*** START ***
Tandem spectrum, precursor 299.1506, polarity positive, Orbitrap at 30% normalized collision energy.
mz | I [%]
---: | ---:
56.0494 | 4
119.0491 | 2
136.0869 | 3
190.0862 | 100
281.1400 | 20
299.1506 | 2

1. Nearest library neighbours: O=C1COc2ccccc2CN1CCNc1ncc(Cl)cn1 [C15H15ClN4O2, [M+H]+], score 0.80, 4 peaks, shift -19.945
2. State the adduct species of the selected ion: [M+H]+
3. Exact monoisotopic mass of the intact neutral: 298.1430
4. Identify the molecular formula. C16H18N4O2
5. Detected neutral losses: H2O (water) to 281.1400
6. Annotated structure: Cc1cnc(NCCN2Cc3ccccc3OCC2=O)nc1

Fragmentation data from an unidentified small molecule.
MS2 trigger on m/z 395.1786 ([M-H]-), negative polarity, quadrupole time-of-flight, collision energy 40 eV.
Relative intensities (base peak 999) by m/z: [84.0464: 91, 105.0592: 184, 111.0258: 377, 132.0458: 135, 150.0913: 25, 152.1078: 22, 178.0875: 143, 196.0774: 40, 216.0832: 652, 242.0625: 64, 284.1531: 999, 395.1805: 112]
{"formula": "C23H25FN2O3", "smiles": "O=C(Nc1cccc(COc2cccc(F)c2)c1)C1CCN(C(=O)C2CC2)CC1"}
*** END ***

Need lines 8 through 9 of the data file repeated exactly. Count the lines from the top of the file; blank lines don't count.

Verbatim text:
281.1400 | 20
299.1506 | 2